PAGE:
t  h  e   i  n  n  e  r  f  i  e  l  d 
s  y  n  t  h  i    d  r  e  a  m  s    m  a  k  e  s    g  i  r  l  s    s  c  r  e  a  m
And then there was pop music. After Wendy let her Moog go loose on Bach, the Moog, in the hands of all kinds, also 'treated' famous pop stars like the Beatles. Even country music wasn’t safe for synths anymore. More and more people got used to the sound of synthesizers and started to use them on normal music. And thus we saw the release of the light weighty single ‘Popcorn’ by Hot Butter. Original it was meant to be part of Gershon Kingsley’s ‘Music to Moog By’(!), released in 1969. But Stan Free went along with it in 1972 after which nothing could stop synthi-pop.

Soon thereafter synthesizers could be found in the studio and on stage by no-one less then Stevie Wonder, Roxy Music, Billy Preston and a Greek named Vangelis. Vangelis roots going back to Aphrodite’s Child (Demis Roussos!) started to write music for the French TV-series L’Apocalypse des Animoux (1973). It was a new way to create music on synthesizers rather than to use a complete orchestra and it was cheaper! In fact the same goes for Isao Tomita, who used the synthesizer to create an atmosphere with the intent to remind the listener to Claude Debussy’s watery music (La Mer) for his record Snowflakes are Dancing.

From Here to Eternity from Giorgio Moroder was quite the opposite way of creating music. The predicate “only electronic keyboards were used in the making of this album’ was more than just a slogan. This was for real and meant to be successful. The thirty minutes of the album were enough to attract lots of producers and later DJ’s and makers of so called ‘house music’. Moroder became even popular after he added his synths to Donna Summer’s voice for her song “I feel love” (1977); maybe the first openly flirtation with synths which suggested sex. The groove was set.
 
Synthesizers now were so popular that every group had one and – maybe more important - could afford one. More and more smaller versions appeared on the market en were often easy to use. Now their predecessors were giants like the symphonic rock groups with virtuoso musicians, who in their ability to show off, sometimes forgot the make music. They were ‘punished’ by the new stream: Punk. But after Punk came all kind of waves, for instance the so called ‘new wave’. That music, influenced by German synthesizer and experimental groups like Kraftwerk , Can and Neu was very much based on the sound of electronic machines. And so we see a huge flow of bands and musicians making the later on named ‘synthi pop’. Between the most famous were: Ultravox (left) , Orchestral Manoeuvres in the Dark, Human League, Yellow Magic Orchestra, Japan, Tubeaway Army, Depeche Mode, Devo, Heaven 17, DAF, Tears for Fears, Thomas Dolby, Rupert Hine, Soft Cell, Yazoo, Eurythmics, Art of Noise, Front 242, Pet Shop Boys and lots, and I mean lots, of others. Their success was enormous and, yes indeed. the girls were screaming, since a lot of these bands existed only of (young) boys.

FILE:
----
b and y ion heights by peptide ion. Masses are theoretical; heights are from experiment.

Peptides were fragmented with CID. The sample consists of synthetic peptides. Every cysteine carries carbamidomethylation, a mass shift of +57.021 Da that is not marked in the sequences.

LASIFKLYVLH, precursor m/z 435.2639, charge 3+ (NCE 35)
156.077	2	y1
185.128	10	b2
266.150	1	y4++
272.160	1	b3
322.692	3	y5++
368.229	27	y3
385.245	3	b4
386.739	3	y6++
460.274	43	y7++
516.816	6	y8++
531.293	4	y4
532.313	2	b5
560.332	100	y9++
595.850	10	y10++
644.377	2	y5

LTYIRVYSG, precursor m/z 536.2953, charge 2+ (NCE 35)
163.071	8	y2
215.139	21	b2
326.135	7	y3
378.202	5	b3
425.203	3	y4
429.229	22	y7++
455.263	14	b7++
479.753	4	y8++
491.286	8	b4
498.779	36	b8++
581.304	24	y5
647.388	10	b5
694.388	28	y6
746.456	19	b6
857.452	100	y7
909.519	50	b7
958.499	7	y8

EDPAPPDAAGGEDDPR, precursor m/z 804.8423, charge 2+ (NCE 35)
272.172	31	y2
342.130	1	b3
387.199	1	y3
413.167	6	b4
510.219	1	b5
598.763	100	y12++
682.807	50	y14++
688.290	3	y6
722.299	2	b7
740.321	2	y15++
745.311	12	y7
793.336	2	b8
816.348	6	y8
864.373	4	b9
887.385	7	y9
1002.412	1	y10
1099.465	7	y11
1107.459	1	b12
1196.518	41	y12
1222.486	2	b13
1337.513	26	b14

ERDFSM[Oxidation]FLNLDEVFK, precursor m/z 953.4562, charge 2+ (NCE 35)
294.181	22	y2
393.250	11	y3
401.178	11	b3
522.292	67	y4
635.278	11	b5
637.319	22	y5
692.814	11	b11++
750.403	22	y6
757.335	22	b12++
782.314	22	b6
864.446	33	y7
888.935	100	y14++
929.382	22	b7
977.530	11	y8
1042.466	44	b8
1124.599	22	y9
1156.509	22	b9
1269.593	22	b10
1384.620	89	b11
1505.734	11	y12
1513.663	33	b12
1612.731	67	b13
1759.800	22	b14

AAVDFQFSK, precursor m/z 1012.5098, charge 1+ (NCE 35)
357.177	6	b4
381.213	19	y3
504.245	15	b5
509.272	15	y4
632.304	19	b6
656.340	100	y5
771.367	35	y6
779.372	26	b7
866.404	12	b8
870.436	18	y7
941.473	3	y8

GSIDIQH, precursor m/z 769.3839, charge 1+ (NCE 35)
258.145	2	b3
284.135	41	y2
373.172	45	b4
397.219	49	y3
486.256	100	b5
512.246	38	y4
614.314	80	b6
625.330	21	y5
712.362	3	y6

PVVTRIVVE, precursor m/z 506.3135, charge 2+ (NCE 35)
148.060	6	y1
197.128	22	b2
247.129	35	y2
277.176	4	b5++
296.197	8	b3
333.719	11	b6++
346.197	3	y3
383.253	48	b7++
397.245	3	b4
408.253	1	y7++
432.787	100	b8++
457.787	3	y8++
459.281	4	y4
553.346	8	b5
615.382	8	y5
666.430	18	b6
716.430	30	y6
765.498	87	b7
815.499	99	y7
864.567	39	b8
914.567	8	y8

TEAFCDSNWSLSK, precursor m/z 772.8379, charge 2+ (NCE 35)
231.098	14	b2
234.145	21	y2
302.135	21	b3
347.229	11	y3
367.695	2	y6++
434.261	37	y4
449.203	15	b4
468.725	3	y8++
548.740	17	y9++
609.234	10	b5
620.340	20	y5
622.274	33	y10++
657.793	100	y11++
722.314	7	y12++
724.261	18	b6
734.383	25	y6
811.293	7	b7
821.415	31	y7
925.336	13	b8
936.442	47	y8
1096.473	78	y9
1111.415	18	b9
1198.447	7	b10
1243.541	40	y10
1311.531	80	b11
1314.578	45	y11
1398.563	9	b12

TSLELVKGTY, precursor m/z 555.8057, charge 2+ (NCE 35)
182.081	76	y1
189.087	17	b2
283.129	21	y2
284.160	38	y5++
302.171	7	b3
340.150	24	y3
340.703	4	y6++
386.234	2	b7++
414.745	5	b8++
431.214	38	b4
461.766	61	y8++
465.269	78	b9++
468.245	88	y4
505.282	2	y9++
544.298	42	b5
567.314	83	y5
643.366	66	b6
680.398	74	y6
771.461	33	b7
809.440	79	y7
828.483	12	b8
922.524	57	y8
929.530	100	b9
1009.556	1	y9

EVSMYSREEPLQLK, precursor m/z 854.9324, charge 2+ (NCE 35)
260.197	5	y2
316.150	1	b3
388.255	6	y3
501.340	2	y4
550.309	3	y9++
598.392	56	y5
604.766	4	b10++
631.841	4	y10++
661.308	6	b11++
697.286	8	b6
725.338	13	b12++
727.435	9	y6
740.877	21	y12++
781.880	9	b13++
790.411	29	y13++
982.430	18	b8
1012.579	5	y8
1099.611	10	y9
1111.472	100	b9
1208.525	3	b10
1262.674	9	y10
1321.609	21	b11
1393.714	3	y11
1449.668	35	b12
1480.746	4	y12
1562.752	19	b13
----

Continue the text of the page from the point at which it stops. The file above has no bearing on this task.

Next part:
In the same period there was also music with a darker side, more bleak so to speak. This wasn’t popular music in the true sense of the word. These groups were searching for borders in music, ready to destroy them. Cabaret Voltaire (left), Chrome, Tuxedomoon, Throbbing Gristle, Residents and New Order to name a few. Endless beats by primitive drum machines, samples, screams (but not from the girls this time), music which wasn’t that comfortable, and yet, it had something that lured the innocent in their camps, for good! They had their own way of making things clear. Listening now to this music it sounds outdated, but some elements sound remarkable fresh. What a view.

The next step of the evolution of all the electronics in music was dance. It seems a logical step and is often reprised in music history, first the experimental, followed by the elemental and closing with dancing, together or not. Mellow pulsating rhythms, repetitive moments, samples, lengthy music: Orbital came, the KLF, the Future Sound of London (left). But also artists like Bjork and the spacious trippy (?) sound of Portishead, Tricky, Moby, Aphex Twin, Autechre and the Orb.
The more harsh side on this one had bands like the Prodigy (named after the Moog Prodigy synthesizer), Metalheadz and Radiohead.

It’s a short ride in a fast machine, but all these bands and people were in one way or another influenced by electronics, the art itself or musicians from the near past. Most of this music is not my cup of tea and I admit, it’s far away from the experimental sounds and music mentioned elsewhere on this site., but on the other hand I think this page belongs here too. Without the pioneers of sound this music wouldn’t have existed at all. Lucky for lots of people, they danced on it, so they were taken by the music and that as where all the music is at.


Papathanasiou Vangelis



Giorgio Moroder 


Orchestral Manoeuvres in the Dark










Throbbing Gristle



The Prodigy